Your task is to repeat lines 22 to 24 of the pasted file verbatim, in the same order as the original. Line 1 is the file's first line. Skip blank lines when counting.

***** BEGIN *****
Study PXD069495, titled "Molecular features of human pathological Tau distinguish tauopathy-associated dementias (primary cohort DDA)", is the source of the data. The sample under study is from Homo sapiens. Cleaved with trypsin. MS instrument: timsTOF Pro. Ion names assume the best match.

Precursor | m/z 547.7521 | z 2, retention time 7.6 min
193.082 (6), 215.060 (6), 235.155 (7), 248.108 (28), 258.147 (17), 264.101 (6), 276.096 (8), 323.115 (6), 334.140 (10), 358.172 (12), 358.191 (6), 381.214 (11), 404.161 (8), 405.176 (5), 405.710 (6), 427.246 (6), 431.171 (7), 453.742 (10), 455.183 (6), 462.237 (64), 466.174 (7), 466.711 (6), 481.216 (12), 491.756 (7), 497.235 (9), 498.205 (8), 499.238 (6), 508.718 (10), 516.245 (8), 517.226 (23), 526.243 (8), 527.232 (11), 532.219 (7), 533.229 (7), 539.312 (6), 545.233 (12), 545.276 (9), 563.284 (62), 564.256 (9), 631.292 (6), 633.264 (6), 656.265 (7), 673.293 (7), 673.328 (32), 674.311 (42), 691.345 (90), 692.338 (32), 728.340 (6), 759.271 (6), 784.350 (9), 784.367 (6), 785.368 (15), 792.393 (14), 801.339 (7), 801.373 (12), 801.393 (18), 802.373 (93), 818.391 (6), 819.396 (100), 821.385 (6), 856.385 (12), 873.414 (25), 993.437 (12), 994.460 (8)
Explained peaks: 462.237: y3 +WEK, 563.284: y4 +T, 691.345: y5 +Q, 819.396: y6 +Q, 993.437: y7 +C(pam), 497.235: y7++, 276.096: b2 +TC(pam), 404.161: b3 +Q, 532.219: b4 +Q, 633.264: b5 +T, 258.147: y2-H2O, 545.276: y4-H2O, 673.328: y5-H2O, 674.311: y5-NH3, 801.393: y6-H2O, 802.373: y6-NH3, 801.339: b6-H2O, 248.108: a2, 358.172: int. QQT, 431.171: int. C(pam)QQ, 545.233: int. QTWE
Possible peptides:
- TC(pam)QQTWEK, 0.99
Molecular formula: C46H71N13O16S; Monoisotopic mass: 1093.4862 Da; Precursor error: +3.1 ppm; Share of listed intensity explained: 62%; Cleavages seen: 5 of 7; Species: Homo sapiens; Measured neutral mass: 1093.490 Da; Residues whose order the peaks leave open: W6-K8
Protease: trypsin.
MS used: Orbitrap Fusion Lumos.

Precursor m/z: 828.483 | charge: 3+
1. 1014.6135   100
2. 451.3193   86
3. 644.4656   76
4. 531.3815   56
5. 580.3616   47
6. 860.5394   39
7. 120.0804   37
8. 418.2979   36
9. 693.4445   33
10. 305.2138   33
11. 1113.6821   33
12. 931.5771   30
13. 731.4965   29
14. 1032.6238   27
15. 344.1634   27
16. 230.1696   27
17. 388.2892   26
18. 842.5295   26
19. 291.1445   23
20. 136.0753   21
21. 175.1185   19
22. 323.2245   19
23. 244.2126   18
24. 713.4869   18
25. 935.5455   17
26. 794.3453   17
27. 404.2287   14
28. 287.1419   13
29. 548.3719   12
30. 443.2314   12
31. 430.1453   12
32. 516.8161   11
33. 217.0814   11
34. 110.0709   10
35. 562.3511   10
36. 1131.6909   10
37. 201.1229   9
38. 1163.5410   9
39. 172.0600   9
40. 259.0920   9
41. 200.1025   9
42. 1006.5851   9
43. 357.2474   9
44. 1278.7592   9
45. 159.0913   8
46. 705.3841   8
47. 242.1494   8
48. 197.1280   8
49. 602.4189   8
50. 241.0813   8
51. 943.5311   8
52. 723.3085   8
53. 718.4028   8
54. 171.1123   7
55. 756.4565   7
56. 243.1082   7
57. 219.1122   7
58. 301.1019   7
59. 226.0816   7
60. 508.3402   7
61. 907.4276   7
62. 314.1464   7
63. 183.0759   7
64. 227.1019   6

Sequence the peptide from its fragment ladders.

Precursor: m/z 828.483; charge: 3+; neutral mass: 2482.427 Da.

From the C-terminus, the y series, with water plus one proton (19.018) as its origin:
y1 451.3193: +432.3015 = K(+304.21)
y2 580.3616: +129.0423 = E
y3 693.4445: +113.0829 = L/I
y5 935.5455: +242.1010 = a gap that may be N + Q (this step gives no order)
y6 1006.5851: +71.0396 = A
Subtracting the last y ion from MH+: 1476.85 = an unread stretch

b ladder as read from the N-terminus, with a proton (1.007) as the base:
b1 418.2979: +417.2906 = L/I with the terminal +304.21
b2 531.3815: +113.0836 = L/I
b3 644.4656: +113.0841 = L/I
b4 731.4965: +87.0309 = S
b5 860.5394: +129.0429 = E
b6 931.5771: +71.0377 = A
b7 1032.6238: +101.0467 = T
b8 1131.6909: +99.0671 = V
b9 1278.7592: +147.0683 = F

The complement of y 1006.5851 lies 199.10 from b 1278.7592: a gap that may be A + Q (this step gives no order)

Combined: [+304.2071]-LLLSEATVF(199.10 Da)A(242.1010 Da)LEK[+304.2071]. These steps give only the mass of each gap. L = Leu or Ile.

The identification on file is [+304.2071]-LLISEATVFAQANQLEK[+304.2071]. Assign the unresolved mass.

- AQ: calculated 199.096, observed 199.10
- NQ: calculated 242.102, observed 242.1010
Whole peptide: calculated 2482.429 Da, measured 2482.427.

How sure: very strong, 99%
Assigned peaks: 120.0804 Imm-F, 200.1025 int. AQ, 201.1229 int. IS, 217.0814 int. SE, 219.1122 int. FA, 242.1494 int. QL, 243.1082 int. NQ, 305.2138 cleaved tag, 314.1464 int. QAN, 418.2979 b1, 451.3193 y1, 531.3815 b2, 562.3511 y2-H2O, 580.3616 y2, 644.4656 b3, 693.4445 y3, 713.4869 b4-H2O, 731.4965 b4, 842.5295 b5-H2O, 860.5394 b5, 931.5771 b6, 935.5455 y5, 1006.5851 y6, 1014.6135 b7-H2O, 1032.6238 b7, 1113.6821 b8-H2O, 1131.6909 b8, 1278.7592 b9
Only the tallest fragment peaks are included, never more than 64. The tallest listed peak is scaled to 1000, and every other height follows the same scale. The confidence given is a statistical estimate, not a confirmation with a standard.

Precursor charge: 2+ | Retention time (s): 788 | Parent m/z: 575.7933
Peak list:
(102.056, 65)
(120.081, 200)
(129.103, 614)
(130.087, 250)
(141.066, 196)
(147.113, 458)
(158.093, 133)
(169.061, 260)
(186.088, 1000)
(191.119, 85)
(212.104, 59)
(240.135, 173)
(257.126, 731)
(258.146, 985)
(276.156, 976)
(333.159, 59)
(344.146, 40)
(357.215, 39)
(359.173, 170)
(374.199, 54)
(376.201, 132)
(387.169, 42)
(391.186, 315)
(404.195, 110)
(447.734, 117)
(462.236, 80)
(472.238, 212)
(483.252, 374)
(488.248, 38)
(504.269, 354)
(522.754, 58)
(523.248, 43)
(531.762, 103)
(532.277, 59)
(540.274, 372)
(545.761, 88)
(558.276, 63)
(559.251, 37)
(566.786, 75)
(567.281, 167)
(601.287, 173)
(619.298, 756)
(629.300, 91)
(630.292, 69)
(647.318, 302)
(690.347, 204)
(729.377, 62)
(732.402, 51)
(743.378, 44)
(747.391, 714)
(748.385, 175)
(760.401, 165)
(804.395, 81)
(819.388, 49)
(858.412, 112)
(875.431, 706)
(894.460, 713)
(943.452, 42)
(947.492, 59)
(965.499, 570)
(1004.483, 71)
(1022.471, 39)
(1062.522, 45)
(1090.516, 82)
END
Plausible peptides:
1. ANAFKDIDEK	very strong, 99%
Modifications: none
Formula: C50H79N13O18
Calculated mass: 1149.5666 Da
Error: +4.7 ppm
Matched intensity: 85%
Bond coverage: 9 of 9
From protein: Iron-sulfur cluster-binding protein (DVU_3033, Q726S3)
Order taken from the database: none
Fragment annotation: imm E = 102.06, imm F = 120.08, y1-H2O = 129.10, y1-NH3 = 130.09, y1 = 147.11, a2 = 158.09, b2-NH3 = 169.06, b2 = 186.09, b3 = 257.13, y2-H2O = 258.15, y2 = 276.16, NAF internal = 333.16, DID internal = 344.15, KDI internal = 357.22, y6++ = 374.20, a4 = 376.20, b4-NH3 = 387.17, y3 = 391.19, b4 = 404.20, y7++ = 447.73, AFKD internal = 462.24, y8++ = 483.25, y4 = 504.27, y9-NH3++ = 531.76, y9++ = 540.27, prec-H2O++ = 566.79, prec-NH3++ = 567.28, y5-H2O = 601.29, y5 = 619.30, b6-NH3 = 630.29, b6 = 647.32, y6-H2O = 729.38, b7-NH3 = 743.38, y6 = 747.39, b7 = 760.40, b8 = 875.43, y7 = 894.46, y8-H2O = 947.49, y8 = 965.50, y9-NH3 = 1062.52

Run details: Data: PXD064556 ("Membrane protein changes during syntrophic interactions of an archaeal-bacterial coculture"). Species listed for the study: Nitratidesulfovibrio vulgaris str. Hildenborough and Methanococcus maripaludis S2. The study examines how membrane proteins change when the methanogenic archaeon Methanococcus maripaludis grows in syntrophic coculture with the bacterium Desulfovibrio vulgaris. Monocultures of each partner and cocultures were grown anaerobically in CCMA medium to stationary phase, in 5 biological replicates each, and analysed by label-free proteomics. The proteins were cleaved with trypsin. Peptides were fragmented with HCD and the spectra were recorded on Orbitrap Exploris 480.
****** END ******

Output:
12. 931.5771   30
13. 731.4965   29
14. 1032.6238   27